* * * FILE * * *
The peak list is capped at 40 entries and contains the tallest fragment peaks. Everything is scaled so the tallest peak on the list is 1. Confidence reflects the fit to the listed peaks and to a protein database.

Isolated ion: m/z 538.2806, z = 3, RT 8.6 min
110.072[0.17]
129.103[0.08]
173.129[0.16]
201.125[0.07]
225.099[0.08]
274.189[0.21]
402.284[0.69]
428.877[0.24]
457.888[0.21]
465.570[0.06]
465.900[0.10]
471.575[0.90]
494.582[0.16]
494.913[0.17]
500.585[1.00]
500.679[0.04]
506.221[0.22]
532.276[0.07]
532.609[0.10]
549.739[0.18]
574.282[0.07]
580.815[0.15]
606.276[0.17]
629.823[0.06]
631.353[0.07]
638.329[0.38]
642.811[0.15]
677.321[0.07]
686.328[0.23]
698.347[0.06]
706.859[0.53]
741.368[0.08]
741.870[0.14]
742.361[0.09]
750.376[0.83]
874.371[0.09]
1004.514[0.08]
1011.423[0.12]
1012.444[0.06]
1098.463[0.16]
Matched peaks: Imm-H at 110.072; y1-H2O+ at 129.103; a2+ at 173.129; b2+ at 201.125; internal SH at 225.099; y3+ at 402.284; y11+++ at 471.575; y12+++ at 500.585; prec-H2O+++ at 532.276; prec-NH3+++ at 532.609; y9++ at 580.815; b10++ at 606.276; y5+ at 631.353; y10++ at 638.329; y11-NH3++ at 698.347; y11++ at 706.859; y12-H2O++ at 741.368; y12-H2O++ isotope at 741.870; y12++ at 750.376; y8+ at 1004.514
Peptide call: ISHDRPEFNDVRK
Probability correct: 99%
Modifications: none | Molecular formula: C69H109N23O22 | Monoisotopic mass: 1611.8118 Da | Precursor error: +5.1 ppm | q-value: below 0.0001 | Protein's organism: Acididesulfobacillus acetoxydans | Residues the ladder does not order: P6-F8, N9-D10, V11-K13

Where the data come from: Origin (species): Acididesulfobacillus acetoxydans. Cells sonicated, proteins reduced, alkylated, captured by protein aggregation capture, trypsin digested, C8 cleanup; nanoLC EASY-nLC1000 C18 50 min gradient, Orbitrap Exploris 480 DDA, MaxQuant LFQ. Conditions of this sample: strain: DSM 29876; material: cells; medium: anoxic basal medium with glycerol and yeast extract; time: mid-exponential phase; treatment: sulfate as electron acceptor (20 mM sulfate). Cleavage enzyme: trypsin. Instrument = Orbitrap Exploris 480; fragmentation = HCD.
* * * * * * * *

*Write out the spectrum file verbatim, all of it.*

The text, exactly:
The peak list is capped at 40 entries and contains the tallest fragment peaks. Everything is scaled so the tallest peak on the list is 1. Confidence reflects the fit to the listed peaks and to a protein database.

Isolated ion: m/z 538.2806, z = 3, RT 8.6 min
110.072[0.17]
129.103[0.08]
173.129[0.16]
201.125[0.07]
225.099[0.08]
274.189[0.21]
402.284[0.69]
428.877[0.24]
457.888[0.21]
465.570[0.06]
465.900[0.10]
471.575[0.90]
494.582[0.16]
494.913[0.17]
500.585[1.00]
500.679[0.04]
506.221[0.22]
532.276[0.07]
532.609[0.10]
549.739[0.18]
574.282[0.07]
580.815[0.15]
606.276[0.17]
629.823[0.06]
631.353[0.07]
638.329[0.38]
642.811[0.15]
677.321[0.07]
686.328[0.23]
698.347[0.06]
706.859[0.53]
741.368[0.08]
741.870[0.14]
742.361[0.09]
750.376[0.83]
874.371[0.09]
1004.514[0.08]
1011.423[0.12]
1012.444[0.06]
1098.463[0.16]
Matched peaks: Imm-H at 110.072; y1-H2O+ at 129.103; a2+ at 173.129; b2+ at 201.125; internal SH at 225.099; y3+ at 402.284; y11+++ at 471.575; y12+++ at 500.585; prec-H2O+++ at 532.276; prec-NH3+++ at 532.609; y9++ at 580.815; b10++ at 606.276; y5+ at 631.353; y10++ at 638.329; y11-NH3++ at 698.347; y11++ at 706.859; y12-H2O++ at 741.368; y12-H2O++ isotope at 741.870; y12++ at 750.376; y8+ at 1004.514
Peptide call: ISHDRPEFNDVRK
Probability correct: 99%
Modifications: none | Molecular formula: C69H109N23O22 | Monoisotopic mass: 1611.8118 Da | Precursor error: +5.1 ppm | q-value: below 0.0001 | Protein's organism: Acididesulfobacillus acetoxydans | Residues the ladder does not order: P6-F8, N9-D10, V11-K13

Where the data come from: Origin (species): Acididesulfobacillus acetoxydans. Cells sonicated, proteins reduced, alkylated, captured by protein aggregation capture, trypsin digested, C8 cleanup; nanoLC EASY-nLC1000 C18 50 min gradient, Orbitrap Exploris 480 DDA, MaxQuant LFQ. Conditions of this sample: strain: DSM 29876; material: cells; medium: anoxic basal medium with glycerol and yeast extract; time: mid-exponential phase; treatment: sulfate as electron acceptor (20 mM sulfate). Cleavage enzyme: trypsin. Instrument = Orbitrap Exploris 480; fragmentation = HCD.